Start by being conscientious on
watch. That may seem obvious, but inadequate watch keeping
is a major cause of collisions at sea.
in the cockpit every 5 minutes and slowly scan of the horizon,
360º. It’s a simple yet vital routine.
When you spot a ship underway,
first determine which side you're seeing. In
daylight it’s usually obvious. At night, however, you have to
read the navigation lights and these can sometimes be confusing.
Ships use a variety of lighting configurations to indicate
special circumstances like restricted in ability to maneuver,
fishing or towing. (Note:
It’s especially important to
recognize tow vessels. Tows can extend as much as 1500 feet in
open ocean, occasionally trailing two 300-foot barges in tandem.
Always give offshore towboats at least a half-mile when passing
memorized all the navigation light configurations and their day
shape counterparts, you’ll need a way look them up quickly when
they appear. Keep a copy of Navigation Rules for International
and Inland Waters on board. It contains illustrations and
details of lights, shapes, sound signals and other aids and
rules for avoiding collisions at sea. A plastic-coated
quick-reference card is also handy for the cockpit.
In most cases, though, the nav
lights on a ship are straightforward: port, starboard and stern
(red, green and white) running lights PLUS a pair of white bow
lights in alignment fore and aft, the after light positioned
higher than the one forward. Also called “masthead lights” or
“steaming lights,” bow lights are visible from ahead in a
225-degree arc. They tell you which way the ship is headed,
i.e., from the higher light aft towards the lower one forward,
and therefore which side of the ship you’re seeing. One directly
over the other means the ship is head on. You’ll often make out
the white bow lights before seeing a ship’s red or green
OK, you’ve determined which side
of the ship you’re seeing. If her port side is facing your
vessel’s port side (or her starboard is to your starboard), then
there is no present risk of collision. Maintain your course and
keep an eye on the ship to be sure she does the same.
If, on the other hand, her port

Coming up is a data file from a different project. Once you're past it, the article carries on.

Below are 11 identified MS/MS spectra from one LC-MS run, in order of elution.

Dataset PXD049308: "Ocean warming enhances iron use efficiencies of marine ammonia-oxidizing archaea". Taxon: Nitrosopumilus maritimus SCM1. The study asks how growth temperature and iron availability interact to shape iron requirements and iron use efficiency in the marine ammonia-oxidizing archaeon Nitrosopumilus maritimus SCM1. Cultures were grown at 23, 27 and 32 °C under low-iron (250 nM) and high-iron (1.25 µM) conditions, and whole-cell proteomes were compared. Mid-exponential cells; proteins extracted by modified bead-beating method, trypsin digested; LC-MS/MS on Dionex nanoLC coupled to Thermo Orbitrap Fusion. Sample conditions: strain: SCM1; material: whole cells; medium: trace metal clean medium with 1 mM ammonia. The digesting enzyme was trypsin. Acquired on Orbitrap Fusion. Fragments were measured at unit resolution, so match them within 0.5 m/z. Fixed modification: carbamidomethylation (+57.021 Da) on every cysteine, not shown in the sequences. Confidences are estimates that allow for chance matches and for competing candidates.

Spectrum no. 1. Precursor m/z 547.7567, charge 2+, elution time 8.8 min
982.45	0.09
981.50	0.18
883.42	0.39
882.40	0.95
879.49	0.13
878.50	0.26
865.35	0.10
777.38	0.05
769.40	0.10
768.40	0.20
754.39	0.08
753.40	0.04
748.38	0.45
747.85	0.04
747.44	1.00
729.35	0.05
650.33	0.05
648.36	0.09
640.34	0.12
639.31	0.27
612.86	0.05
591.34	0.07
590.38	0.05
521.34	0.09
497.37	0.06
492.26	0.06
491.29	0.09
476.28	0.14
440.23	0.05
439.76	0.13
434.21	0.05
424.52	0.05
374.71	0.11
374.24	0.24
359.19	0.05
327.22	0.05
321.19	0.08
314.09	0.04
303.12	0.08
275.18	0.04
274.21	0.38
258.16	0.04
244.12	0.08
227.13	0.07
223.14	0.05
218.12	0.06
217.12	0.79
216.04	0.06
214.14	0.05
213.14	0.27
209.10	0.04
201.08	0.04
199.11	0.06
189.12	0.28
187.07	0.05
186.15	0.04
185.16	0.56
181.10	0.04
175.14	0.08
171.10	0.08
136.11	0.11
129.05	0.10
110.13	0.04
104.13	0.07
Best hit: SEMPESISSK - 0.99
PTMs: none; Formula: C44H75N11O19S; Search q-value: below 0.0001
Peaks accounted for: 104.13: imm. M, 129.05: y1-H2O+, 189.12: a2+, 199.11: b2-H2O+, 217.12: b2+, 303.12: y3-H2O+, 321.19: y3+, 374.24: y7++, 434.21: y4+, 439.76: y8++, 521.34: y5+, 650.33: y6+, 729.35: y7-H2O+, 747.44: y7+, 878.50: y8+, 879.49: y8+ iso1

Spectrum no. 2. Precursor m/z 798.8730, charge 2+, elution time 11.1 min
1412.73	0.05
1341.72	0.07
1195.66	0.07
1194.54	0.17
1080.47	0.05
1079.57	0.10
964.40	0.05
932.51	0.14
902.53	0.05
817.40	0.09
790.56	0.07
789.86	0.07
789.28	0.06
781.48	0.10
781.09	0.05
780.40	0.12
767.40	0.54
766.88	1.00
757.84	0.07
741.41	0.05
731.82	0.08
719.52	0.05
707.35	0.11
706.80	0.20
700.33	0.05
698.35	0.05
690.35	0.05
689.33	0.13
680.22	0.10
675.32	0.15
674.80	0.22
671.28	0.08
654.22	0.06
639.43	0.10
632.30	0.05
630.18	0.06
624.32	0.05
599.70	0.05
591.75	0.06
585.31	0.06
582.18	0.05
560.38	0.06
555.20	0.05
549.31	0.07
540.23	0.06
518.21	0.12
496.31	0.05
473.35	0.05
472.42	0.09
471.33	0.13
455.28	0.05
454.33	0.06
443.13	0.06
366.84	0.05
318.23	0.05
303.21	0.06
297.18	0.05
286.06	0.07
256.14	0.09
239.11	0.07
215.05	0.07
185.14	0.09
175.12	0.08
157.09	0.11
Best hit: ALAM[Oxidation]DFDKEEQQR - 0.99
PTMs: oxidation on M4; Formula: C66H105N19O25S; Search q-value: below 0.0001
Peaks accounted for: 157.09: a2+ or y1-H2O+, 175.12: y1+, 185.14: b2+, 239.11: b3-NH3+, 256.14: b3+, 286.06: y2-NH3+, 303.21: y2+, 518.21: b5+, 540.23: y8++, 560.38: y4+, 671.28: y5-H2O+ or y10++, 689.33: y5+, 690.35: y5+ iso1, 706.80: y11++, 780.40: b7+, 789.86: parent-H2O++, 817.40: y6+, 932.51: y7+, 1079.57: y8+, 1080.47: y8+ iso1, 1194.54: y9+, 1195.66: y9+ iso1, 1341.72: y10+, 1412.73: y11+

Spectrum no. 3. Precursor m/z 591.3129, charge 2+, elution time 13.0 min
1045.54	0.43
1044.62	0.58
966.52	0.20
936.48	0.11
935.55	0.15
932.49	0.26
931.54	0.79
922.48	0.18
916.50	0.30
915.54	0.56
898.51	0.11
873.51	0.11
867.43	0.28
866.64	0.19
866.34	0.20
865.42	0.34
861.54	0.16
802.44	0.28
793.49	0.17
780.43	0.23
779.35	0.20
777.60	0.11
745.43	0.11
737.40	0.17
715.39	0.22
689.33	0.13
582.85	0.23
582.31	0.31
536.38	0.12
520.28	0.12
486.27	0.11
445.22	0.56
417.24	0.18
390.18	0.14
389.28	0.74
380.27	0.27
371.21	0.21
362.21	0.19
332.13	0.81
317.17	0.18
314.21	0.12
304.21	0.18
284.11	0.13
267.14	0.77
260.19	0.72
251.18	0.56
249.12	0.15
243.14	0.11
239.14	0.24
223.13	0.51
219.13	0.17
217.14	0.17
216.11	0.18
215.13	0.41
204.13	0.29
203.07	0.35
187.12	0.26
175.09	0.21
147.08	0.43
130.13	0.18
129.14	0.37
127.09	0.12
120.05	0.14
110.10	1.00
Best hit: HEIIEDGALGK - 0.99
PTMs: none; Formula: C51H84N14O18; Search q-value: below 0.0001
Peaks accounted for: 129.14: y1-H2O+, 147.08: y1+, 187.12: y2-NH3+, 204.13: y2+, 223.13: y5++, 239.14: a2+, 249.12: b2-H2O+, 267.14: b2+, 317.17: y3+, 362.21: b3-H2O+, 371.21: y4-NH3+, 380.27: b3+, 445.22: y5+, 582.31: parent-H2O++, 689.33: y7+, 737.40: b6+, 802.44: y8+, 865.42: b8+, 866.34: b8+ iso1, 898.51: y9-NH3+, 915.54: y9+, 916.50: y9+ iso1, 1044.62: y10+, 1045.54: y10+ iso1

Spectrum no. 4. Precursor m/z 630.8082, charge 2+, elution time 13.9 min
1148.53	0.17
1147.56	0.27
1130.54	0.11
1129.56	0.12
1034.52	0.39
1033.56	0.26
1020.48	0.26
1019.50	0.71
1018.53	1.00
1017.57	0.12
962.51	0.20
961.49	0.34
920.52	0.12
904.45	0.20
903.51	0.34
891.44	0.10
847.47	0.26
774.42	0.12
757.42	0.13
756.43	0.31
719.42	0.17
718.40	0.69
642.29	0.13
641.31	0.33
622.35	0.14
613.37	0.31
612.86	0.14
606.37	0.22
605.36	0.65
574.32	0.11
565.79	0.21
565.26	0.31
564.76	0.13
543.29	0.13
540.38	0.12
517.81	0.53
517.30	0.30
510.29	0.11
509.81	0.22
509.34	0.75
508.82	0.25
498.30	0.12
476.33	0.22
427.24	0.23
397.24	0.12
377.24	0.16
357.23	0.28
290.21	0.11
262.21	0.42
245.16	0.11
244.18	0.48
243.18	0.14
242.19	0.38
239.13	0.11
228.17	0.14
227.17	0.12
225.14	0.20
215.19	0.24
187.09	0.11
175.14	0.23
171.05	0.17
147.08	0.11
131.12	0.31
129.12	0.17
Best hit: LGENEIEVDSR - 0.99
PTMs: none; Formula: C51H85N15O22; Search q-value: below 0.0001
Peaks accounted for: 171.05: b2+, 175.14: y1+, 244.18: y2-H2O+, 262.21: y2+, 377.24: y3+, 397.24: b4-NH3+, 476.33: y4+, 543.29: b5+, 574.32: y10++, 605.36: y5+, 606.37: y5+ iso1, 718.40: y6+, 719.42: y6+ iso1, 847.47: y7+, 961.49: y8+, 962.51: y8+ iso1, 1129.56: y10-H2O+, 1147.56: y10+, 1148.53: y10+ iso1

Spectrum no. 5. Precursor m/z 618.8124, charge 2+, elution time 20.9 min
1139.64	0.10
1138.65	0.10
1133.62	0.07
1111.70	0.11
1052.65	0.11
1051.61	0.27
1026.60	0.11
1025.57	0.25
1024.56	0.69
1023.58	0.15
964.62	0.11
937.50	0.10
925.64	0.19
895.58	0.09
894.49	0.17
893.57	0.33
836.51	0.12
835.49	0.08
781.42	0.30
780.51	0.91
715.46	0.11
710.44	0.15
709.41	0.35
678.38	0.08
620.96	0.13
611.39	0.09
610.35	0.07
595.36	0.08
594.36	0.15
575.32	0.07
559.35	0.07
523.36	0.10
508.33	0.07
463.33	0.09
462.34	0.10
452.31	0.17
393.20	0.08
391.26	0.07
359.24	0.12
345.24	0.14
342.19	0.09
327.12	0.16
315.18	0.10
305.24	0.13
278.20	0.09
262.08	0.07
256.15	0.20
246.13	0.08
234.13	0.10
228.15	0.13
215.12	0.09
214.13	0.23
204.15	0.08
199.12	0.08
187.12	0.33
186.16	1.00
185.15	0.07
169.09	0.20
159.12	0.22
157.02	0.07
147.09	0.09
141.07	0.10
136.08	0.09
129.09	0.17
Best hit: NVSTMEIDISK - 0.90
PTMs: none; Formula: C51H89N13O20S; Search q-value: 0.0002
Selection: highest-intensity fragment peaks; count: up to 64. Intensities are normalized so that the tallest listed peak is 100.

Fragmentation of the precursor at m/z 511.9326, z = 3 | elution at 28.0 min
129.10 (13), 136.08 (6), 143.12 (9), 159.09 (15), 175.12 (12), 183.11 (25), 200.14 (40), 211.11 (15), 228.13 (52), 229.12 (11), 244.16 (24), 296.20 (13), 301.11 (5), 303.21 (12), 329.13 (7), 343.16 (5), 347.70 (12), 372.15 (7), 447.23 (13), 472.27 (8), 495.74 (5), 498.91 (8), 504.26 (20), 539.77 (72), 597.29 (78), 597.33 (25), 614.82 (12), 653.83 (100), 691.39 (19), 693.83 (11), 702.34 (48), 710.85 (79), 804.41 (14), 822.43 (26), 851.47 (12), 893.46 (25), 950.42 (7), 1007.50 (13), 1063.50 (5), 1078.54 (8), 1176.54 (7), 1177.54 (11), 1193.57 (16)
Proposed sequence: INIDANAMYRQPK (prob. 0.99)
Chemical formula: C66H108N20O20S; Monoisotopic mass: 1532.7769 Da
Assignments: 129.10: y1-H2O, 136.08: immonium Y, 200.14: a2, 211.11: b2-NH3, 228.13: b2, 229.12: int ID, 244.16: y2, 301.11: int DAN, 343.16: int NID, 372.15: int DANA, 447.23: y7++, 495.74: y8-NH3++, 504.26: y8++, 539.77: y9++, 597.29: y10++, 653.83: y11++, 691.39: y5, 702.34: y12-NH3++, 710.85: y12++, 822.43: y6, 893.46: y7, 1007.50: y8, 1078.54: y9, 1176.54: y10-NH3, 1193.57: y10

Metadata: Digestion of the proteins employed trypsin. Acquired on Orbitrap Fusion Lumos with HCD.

side faces your starboard or vice versa, then it’s possible your
courses are converging. In that case, immediately begin taking a
series of compass bearings on the ship. A handheld compass with
a nightlight is handy for this, but a binnacle-mounted cockpit
compass works, too. Sit with the compass between you and the
ship, scrunch down so you’re looking across the top of it, and
line up the instrument’s center pin with the distant vessel.
Then raise your head a little so you can read the mark with
which the center pin is aligned on the compass card’s far
perimeter. This is the ship’s compass bearing in degrees. Make a
note of it. Then take another reading in a few minutes, and
another a few minutes after that until you’ve established a
trend. If the ship’s bearing is changing she will pass safely.
If her bearing remains the same then your paths are converging;
you’re on a collision course.
You can also use a radar’s EBL
(electronic bearing line) to track a ship’s bearing, but your
boat’s heading must remain perfectly constant. In lumpy sea
conditions you’ll get more useful readings from a compass.
Still, radar can track the target’s range, letting you estimate
how much time you’ve got before the vessels are in extremis.
Suppose a ship changes bearing
from 90º to 100º over a period of several minutes. She’s moving
from left to right across your field of vision. If she’s off
your vessel’s port side she’ll pass across your bow. If she’s
off your starboard side she’ll pass astern. This change in
bearing could also conceivably indicate that the ship is moving
parallel to your course but at a different speed. However, since
you just sighted her where she wasn’t visible 5 minutes earlier,
either the visibility just got a whole lot better or (nearly
always) the ship has been moving closer and will continue to do
so until she has passed.
If the ship’s bearing does not
change over a 5 to 10 minute time period, then assume you’re on
a collision course. It is possible she’s running parallel to
your course at the same speed – that would also result in a
constant bearing - but again if she just recently hove into view
she’s more than likely moving towards you. If nothing changes